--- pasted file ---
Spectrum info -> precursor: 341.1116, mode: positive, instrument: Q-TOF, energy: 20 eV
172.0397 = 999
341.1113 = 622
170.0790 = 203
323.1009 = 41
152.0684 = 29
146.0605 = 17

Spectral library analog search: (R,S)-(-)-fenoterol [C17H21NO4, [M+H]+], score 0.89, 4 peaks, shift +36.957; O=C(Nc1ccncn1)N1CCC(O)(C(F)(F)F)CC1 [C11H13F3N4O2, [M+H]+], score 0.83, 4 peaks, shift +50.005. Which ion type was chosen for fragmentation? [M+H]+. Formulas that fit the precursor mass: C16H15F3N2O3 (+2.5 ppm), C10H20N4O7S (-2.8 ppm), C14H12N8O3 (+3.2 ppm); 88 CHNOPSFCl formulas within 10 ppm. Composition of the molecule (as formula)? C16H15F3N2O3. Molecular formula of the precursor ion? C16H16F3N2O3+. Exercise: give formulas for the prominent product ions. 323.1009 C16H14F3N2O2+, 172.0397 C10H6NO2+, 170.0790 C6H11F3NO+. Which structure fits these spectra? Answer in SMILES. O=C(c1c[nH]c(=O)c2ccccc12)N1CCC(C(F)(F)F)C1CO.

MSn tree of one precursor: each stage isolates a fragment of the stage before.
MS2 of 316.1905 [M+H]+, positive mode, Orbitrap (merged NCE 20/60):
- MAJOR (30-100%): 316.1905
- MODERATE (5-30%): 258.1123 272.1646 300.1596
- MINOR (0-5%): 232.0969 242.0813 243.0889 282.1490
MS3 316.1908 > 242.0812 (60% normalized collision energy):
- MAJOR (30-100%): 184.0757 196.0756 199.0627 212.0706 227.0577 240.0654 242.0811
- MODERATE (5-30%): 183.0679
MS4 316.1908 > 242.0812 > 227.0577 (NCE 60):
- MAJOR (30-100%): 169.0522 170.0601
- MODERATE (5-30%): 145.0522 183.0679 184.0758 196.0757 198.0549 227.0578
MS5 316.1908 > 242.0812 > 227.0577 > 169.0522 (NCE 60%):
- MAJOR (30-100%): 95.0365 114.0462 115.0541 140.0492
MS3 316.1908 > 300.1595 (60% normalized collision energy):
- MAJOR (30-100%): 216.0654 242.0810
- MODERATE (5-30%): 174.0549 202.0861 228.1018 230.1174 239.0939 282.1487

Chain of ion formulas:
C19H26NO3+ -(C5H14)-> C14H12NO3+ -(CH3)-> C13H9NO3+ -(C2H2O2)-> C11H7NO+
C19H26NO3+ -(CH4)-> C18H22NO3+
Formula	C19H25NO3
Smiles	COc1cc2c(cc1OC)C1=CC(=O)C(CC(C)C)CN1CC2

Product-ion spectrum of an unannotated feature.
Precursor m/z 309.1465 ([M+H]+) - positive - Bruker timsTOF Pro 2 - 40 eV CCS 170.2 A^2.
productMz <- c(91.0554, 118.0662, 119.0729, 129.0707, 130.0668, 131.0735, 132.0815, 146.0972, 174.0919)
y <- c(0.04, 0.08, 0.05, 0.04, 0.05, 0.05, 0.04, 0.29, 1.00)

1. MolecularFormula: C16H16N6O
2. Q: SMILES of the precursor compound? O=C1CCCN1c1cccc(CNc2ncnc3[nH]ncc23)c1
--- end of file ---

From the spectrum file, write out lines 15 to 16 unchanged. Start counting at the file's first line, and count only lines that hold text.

- MAJOR (30-100%): 184.0757 196.0756 199.0627 212.0706 227.0577 240.0654 242.0811
- MODERATE (5-30%): 183.0679